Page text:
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The hardest part of creating a blog is building that initial inertia to get things rolling.  My mind wanders to all the various ways I could choose to begin, and with paralyzing uncertainty, my fingers stumble about in a disjointed attempt to justify their actions.  I try and imagine what questions a would be reader would want answered while at the same time I remind myself that perhaps the best approach is to write as if I am the audience.

The quandary is born mostly in creating the backstory.  Once we are all on the same page, I can write of events and explorations in real time and with confidence that we all know the preceding chapter, therefore allowing me to focus on the present.  For now however, I need to put us all on equal footing so that we are all headed in the same direction at the same speed.  Admittedly, that task is daunting and requires that I set a tone, a cadence, and a perspective from which to launch into the here and now.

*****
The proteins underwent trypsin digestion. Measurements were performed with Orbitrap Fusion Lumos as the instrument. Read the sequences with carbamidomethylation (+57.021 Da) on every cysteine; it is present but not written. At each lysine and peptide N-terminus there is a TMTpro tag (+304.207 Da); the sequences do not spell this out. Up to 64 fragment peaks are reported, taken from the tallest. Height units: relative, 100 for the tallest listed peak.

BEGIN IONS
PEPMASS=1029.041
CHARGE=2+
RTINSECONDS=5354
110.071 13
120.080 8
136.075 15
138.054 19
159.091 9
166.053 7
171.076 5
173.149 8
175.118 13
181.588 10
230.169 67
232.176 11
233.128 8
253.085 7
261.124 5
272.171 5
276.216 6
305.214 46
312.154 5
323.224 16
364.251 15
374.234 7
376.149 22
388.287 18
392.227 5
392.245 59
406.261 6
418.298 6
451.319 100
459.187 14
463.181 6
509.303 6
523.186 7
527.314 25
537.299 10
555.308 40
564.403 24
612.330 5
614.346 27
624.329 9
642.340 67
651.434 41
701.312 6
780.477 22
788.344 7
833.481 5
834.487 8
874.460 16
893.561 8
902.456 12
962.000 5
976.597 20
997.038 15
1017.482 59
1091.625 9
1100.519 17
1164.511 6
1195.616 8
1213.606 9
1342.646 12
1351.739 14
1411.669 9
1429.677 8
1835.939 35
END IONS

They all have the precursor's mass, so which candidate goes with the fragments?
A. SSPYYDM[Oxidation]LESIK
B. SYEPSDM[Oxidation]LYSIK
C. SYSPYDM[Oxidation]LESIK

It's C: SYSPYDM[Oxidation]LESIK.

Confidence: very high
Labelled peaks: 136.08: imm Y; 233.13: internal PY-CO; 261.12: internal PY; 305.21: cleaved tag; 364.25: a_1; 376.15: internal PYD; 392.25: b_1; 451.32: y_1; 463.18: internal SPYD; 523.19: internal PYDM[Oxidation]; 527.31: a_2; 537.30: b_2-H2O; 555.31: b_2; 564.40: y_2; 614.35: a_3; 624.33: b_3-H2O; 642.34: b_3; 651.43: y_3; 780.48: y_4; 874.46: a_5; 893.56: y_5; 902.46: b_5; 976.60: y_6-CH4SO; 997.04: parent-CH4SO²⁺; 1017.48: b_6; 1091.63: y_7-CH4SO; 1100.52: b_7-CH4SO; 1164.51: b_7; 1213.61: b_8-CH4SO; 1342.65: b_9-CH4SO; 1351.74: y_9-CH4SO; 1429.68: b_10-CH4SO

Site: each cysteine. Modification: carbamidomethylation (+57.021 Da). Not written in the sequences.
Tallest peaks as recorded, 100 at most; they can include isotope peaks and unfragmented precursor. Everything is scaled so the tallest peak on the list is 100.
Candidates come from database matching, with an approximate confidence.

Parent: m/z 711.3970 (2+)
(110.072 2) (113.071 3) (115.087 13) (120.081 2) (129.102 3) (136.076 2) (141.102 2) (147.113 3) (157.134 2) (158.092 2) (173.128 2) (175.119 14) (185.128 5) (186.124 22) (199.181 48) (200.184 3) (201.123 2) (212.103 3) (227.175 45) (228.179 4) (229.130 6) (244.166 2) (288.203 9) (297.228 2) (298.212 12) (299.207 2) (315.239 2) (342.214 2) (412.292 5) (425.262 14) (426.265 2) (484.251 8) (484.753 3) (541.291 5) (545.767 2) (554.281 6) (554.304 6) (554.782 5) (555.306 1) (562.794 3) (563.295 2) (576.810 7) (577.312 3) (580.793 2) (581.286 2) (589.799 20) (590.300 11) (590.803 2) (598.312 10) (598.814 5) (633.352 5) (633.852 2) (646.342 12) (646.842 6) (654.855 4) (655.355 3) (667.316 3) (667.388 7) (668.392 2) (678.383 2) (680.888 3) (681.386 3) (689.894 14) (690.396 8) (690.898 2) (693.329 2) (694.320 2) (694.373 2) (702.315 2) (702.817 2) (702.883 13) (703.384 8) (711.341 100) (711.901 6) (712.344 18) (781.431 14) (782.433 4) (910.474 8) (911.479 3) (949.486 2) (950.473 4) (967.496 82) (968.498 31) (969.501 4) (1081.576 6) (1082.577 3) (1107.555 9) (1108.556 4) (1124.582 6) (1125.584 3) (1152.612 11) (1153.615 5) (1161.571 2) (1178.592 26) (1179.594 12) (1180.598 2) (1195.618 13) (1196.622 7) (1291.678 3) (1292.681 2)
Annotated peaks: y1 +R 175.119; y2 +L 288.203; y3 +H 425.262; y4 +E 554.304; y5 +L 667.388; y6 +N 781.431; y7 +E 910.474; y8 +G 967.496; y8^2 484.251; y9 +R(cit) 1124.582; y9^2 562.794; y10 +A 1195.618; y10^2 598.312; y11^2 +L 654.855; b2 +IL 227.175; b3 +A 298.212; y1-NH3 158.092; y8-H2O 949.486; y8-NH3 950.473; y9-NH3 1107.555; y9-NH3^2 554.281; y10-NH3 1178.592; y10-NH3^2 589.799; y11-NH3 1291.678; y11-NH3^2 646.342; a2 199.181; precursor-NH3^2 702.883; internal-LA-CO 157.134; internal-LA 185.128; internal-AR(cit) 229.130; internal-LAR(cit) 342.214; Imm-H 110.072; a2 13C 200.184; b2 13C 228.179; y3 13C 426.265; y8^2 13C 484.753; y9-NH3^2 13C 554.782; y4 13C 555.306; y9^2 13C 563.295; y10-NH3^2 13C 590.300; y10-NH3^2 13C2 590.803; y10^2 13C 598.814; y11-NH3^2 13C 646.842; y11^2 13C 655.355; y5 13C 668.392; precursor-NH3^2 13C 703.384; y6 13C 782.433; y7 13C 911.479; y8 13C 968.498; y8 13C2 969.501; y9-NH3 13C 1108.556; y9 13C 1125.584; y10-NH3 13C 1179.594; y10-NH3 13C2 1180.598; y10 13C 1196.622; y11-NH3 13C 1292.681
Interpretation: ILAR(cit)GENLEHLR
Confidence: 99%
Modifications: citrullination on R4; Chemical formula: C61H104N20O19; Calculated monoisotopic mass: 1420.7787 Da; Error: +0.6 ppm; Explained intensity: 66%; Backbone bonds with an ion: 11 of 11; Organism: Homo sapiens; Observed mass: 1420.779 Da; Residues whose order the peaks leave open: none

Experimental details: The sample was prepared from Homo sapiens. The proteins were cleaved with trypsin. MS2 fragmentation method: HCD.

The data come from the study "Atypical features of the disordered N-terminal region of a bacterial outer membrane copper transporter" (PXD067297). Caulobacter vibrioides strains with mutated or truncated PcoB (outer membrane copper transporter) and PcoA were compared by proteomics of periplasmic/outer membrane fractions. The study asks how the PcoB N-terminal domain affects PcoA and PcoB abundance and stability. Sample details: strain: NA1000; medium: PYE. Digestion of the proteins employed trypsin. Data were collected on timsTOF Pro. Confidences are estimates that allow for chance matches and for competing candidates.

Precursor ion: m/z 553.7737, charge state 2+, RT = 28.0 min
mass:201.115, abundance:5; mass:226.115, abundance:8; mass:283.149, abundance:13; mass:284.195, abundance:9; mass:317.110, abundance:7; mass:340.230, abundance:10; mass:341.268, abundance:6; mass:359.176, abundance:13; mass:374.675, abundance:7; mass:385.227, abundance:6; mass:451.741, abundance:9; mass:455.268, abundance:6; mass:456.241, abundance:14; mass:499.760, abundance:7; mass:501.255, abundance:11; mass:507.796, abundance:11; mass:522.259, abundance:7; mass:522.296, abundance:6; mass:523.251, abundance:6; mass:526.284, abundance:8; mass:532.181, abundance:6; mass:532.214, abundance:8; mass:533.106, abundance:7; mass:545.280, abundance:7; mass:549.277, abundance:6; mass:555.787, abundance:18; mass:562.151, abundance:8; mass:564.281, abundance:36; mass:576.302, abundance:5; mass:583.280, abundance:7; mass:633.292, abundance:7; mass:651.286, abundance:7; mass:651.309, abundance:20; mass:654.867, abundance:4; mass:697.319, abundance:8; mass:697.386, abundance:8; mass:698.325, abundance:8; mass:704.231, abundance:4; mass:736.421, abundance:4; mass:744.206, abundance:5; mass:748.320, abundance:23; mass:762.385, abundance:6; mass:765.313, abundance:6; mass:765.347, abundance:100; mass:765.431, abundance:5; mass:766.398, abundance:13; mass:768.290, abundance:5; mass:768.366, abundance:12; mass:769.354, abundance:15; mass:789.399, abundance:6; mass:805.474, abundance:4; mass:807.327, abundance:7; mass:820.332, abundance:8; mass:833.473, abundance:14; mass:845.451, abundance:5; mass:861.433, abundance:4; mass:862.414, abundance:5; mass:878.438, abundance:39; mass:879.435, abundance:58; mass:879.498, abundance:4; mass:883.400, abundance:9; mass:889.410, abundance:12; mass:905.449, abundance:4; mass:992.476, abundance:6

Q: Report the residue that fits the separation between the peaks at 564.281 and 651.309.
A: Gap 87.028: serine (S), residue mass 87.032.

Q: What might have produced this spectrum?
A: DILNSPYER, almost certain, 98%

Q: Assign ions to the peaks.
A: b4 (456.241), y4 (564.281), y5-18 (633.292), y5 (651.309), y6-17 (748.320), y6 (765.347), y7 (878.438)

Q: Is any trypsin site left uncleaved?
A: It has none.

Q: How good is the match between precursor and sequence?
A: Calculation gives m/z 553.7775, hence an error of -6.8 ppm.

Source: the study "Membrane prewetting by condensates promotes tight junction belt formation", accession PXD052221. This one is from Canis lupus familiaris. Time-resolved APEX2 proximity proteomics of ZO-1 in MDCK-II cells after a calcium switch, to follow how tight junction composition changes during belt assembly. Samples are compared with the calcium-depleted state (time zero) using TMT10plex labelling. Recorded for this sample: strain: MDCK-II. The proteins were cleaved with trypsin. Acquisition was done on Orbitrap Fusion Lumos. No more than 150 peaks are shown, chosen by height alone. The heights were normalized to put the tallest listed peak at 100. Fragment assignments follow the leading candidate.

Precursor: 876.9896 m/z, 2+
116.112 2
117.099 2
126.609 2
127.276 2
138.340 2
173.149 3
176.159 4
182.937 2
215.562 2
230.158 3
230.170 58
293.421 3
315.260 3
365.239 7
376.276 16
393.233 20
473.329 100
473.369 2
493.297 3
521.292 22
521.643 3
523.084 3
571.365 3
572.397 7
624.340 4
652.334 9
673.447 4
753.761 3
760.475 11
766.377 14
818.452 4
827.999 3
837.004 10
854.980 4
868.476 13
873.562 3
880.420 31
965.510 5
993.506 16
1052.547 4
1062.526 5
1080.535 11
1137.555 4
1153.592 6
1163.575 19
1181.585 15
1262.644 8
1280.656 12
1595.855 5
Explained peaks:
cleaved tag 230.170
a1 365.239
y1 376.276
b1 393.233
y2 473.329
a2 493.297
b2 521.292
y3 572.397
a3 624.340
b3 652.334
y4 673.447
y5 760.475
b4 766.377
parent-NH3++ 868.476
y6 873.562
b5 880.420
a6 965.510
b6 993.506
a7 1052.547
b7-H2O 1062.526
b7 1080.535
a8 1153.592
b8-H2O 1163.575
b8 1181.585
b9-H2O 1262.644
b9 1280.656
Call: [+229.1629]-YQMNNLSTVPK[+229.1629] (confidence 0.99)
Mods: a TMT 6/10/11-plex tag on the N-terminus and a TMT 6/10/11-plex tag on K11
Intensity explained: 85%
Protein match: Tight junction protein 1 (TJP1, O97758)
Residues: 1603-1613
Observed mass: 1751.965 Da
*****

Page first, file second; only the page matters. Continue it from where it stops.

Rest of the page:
Some of the things I feel need a little pen time include: Why sailing?  Are you qualified?  Why now?  What happens after?  What about the kids education, friends, and activities?  Are you sure?

Additionally I want to shed light upon several significant steps along the build up to this journey, such as the shedding of possessions, the longing for simplicity, the need for quality family space and time, and the firm belief that growth and understanding are fundamental outcomes derived from travel.

I am confident that this blog will find its groove before too long, but recognize that it may feel a bit haphazard in the meantime.  Stick with it and I will do my best to power through this awkward phase.  After years of “what if”, a short period of “well maybe”, and now a year of “why not”, we are ready for “no turning back now”.  Welcome aboard.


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Incredible to think that we are 20 days away from our stated goal of being out of our house and moving onto the boat on 15 June.  There is so much to do between now and then, and yet, perhaps without basis, I find myself oddly at ease.

Initially we had set our minds towards ridding ourselves of all of our possessions save for what fit in our 5×8 cargo trailer that we would leave somewhere for our return.  Gone would be cars, beds, furniture, tools, and other such things that one accumulates over decades.